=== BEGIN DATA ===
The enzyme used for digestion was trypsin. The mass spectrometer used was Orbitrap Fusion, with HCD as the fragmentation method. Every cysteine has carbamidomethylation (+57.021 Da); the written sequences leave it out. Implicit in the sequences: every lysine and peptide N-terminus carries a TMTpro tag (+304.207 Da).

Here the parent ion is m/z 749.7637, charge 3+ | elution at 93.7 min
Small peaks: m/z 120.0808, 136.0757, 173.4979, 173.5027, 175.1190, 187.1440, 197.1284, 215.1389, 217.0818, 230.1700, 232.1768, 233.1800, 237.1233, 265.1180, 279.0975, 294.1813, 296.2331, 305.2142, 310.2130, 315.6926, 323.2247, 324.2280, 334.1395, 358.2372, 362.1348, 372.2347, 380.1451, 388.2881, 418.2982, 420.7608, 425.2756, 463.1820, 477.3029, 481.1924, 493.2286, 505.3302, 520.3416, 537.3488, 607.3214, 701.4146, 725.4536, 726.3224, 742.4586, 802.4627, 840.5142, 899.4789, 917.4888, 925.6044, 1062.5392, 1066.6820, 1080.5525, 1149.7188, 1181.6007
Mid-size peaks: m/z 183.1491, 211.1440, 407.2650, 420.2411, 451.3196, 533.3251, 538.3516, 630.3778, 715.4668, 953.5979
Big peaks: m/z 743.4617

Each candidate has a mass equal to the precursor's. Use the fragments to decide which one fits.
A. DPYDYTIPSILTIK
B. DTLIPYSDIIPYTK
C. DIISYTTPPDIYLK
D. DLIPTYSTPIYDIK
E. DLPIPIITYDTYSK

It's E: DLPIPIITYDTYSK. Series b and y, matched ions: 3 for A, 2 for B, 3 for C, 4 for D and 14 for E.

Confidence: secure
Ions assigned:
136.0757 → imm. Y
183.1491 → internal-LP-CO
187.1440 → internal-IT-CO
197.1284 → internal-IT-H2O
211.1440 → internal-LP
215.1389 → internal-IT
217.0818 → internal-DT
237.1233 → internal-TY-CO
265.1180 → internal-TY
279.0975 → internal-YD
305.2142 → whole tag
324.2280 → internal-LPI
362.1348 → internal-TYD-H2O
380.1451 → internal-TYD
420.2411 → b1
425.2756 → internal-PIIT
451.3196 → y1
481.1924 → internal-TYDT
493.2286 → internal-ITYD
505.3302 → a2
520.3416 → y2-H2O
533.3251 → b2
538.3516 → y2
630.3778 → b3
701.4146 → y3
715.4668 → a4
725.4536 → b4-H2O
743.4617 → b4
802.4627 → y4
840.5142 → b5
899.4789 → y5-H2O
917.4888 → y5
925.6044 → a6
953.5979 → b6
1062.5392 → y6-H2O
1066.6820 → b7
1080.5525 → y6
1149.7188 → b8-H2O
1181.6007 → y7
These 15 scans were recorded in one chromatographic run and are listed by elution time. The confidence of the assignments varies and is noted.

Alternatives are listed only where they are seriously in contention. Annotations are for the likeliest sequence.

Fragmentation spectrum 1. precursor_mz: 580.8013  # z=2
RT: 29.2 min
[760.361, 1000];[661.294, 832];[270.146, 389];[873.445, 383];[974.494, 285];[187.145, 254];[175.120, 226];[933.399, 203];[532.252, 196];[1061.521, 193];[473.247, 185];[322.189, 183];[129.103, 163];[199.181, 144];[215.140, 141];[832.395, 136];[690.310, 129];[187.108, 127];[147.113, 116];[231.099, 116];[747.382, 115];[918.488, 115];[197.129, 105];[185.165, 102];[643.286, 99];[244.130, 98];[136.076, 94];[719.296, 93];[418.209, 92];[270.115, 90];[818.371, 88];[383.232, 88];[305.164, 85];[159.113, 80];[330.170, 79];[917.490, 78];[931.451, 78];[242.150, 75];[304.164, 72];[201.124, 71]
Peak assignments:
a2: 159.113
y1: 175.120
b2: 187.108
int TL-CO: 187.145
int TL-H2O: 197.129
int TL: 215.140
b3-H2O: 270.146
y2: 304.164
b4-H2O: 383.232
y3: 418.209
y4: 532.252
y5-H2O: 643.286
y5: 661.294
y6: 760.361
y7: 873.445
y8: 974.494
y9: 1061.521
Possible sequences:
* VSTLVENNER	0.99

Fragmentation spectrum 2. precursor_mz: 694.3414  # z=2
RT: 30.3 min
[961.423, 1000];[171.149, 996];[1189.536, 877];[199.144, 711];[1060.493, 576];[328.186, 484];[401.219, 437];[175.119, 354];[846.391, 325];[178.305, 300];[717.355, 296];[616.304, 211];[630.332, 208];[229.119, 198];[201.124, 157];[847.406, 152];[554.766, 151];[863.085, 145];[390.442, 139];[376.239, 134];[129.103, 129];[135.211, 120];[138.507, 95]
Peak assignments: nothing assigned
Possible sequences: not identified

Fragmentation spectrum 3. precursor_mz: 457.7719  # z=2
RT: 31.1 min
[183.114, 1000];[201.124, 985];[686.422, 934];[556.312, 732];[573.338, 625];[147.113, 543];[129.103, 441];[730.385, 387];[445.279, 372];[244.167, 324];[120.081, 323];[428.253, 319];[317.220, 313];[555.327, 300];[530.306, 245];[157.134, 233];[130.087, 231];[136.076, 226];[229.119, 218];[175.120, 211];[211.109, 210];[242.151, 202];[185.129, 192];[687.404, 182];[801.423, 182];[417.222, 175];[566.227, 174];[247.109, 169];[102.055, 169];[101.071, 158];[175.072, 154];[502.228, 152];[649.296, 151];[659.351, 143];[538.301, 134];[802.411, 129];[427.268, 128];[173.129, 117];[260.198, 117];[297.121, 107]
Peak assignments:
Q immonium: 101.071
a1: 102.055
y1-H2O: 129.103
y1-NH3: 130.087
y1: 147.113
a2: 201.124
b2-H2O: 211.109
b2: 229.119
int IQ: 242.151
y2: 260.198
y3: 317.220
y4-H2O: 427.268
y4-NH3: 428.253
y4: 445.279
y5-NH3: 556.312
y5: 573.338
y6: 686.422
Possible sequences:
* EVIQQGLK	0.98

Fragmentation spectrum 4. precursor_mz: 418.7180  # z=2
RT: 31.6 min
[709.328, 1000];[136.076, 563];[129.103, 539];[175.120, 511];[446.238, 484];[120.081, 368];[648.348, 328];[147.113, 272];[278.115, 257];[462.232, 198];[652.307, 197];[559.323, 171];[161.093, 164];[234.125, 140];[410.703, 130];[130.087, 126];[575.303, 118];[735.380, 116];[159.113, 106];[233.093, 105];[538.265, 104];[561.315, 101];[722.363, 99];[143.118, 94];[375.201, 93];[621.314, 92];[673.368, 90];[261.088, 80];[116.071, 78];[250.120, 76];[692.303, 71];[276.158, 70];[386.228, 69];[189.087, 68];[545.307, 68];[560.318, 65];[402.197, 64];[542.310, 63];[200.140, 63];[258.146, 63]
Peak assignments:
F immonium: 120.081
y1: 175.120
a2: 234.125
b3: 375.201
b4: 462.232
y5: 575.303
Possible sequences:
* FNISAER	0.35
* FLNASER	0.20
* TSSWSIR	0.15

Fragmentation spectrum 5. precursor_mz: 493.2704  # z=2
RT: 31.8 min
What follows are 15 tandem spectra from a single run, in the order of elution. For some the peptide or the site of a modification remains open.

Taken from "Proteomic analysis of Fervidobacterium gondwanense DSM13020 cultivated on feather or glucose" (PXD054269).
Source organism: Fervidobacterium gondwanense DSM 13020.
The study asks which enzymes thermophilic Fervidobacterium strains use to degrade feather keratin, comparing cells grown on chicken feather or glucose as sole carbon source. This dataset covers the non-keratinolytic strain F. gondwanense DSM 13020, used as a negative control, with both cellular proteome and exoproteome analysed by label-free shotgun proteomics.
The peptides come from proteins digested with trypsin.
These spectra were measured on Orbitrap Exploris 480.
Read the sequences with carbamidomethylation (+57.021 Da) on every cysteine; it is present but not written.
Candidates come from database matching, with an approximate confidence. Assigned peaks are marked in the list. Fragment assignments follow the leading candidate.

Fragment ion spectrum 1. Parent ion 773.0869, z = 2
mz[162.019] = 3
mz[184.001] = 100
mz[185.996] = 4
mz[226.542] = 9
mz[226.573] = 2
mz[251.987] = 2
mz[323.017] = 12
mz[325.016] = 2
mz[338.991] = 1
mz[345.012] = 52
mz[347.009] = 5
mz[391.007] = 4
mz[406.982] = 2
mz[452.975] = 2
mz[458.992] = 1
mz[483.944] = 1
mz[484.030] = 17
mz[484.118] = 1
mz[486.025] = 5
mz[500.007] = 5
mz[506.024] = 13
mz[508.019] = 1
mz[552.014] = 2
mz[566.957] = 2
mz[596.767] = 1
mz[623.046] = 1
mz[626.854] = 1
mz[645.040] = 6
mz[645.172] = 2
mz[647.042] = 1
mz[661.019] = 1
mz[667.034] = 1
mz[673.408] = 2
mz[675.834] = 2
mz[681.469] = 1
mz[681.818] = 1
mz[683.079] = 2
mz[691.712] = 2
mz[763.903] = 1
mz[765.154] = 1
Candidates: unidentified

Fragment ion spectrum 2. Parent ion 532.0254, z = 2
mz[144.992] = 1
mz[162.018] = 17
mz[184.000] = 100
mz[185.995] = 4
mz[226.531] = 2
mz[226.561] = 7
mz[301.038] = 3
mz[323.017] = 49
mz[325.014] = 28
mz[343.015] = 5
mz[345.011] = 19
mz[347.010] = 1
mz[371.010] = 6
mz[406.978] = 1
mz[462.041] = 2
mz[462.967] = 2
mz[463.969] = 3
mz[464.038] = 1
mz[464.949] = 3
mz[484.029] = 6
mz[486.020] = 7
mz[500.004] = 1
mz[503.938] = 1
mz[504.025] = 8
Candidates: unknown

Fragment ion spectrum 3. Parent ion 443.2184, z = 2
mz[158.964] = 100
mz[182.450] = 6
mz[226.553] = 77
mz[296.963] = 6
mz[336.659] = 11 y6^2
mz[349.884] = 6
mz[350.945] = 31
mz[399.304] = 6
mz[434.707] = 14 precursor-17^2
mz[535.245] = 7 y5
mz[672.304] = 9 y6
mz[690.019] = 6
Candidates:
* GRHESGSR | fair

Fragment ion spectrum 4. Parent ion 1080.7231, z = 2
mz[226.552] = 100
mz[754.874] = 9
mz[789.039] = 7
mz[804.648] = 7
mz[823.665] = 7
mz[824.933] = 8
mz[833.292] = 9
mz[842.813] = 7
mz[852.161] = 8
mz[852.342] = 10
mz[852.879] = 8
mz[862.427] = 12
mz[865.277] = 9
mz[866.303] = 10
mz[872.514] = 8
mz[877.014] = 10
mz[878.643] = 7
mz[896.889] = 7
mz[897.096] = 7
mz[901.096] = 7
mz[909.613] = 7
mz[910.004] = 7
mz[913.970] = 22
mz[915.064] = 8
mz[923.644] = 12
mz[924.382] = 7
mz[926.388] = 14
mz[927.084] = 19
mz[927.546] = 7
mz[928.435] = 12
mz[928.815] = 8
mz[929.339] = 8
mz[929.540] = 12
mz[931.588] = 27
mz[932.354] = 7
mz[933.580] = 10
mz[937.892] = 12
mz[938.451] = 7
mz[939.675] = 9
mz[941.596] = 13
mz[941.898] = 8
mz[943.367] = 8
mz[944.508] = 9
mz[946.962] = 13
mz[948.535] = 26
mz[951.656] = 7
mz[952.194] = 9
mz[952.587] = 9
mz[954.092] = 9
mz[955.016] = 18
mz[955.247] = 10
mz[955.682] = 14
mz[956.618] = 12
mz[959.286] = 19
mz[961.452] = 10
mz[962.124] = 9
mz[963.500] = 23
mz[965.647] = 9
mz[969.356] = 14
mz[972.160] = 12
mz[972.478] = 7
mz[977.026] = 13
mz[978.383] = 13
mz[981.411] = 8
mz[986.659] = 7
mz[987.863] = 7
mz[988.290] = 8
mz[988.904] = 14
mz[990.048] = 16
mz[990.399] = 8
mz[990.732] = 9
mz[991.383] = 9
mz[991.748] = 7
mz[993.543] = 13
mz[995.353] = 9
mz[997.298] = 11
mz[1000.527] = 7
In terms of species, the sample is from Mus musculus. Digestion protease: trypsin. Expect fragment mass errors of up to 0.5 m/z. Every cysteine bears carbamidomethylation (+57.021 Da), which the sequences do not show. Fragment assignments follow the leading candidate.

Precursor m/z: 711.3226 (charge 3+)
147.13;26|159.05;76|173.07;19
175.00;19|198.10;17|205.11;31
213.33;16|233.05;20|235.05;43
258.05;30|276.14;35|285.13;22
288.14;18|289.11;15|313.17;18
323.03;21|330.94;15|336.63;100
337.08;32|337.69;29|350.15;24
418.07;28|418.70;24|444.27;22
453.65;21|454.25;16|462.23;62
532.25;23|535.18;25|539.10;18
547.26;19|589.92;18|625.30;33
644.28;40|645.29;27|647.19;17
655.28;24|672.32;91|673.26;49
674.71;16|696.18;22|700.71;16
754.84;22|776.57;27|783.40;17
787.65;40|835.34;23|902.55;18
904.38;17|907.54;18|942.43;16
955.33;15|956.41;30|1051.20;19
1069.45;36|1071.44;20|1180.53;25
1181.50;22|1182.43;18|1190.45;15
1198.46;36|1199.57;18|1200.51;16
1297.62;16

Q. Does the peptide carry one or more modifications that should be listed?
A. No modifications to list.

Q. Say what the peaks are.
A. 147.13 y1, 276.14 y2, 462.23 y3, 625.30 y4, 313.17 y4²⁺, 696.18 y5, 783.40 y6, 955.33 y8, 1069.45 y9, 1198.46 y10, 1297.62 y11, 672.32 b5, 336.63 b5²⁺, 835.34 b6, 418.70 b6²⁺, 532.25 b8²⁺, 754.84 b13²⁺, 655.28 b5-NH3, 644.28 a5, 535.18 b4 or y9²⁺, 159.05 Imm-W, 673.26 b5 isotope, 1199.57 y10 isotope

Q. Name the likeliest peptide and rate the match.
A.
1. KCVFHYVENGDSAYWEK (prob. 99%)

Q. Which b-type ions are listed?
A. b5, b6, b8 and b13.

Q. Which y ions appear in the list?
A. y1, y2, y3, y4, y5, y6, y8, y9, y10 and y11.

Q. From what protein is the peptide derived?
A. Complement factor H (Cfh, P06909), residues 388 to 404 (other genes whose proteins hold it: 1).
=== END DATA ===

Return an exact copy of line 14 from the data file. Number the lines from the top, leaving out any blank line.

Ions assigned: